From there we had wandered over to the Weddin Mountains NP and the surrounding state forest, which back in the day was a hideout for Ben and his men, a cave high in the steep, rocky hills overlooking the plains reputed to be his hideout and observation spot. Today, in this sea of semi-cleared farmland, the parks gives an indication of what the area was once like, and it is delightful country, dotted thickly with native pine, fuzzy box and red gum, while short green grass covered the ground in between.

The Ben Hall campground in the national park is well set-up and offers just a few campsites. We hadn’t booked so we wandered a short distance away into the state forest and found a spot to ourselves to enjoy the rich birdlife and the pleasant atmosphere.

4X4 TRACKS: Close to Sydney

On the east side of the range is the Holy Camp camping area and from each camping area radiate a number of walking trails for those so inclined. Not far from where we stopped for the night is the remains of Seaton’s Farm and this area is well worth a wander. This small farm of just 150 acres (60ha) backed by the red cliffs of Black Gin Gully was owned by Jim and Bertha Seaton from the 1940s through to the 1980s.

It was a tough land to make a living from and they only had a couple of hundred sheep with their biggest woolclip being a bale and a half. Today you can see how rough they lived, with their hand-built homestead and even handcrafted fencing, but with their milking cows, chooks and goats helping them get by, Bertha was often quoted as saying how much she loved living here. Jim died in 1983 and Bertha then sold the farm to the national parks before passing away in 2002.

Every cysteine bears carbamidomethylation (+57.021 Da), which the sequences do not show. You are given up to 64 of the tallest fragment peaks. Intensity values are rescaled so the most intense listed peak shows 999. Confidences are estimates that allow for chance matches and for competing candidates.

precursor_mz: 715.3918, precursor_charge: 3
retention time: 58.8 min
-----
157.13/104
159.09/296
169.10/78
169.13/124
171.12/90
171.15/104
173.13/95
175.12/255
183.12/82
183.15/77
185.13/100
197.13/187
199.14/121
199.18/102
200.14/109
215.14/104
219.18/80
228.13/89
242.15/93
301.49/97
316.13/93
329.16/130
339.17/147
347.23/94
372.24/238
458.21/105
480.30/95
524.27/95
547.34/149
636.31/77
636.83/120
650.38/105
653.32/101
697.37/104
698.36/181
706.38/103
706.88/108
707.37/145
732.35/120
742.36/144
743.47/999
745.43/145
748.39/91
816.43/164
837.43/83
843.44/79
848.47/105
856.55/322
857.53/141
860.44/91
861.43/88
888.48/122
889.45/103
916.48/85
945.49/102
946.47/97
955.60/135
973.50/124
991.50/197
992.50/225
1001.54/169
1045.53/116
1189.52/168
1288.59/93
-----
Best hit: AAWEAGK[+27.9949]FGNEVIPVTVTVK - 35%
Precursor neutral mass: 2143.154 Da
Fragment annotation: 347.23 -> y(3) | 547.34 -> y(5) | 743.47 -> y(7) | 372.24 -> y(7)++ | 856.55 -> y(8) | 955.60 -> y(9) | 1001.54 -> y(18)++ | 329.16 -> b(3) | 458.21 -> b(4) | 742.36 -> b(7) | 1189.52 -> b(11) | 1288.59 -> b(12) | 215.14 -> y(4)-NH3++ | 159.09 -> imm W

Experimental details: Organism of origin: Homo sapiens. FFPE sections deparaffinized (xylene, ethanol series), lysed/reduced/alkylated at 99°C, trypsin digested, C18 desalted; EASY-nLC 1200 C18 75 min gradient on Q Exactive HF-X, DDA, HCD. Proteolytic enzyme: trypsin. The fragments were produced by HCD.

OPHIR

AFTER our wandering around the Weddin Mountains and Forbes we headed to where all this gold fever had begun. Ophir, northeast of Orange. The site of Australia’s first payable gold discovery it was considered, until fairly recently, to have been discovered by Edward H Hargraves.

Certainly, that’s what we learnt in school and what the obelisk on the hill overlooking the Lewis Ponds Creek states. But it wasn’t as clear cut as that and controversy raged for years about the finding and while Hargreaves got the reward and refused to share it with his so-called partners, it has become apparent that Hargreaves was not much more than a con man.

Still, a gold rush set in and while the gold didn’t last long at Ophir and the prospectors quickly moved on, the scene was set and the history of Australia changed forever. Today the reserve surrounding the junction of Lewis Pond Creek and Summer Hill Creek is a top spot to visit with a number of camping spots to enjoy along the small, narrow waterways. We pulled up for a couple of nights near the junction and explored the surrounding area by vehicle and on foot.

There’s a few short walks to old mine sites, tunnels and the like while a brief drive up the winding dirt road will take you to the area’s first cemetery. There’s surprisingly few graves which is probably more of an indication of the areas short-lived prominence than of anything else, but the few remaining headstones do show a violent history with one, a Charles Corse, who was shot in 1872 after a savage argument with another local.

BATHURST

FROM Ophir there are a number of ways to find your way to the popular 4WD destination of Hill End and the Turon River. On forestry trails it’s a bit of a hodgepodge of tracks but we wanted to check up on ol’ Ben Hall’s exploits in Bathurst so we headed that way first. Ben and his gang had raided the town twice in October 1863, in some brazen attempts to embarrass the police, more than anything else, it seems.

They first robbed a jeweller’s shop before hiding in the Sportman’s Arms Hotel and having a few coldies while the police rushed around looking for them. Two days later they were back plundering a few pubs and their hapless patrons, while the police wandered this way and that, seemingly helpless to catch them. Their cheeky good luck deserted them in the end though.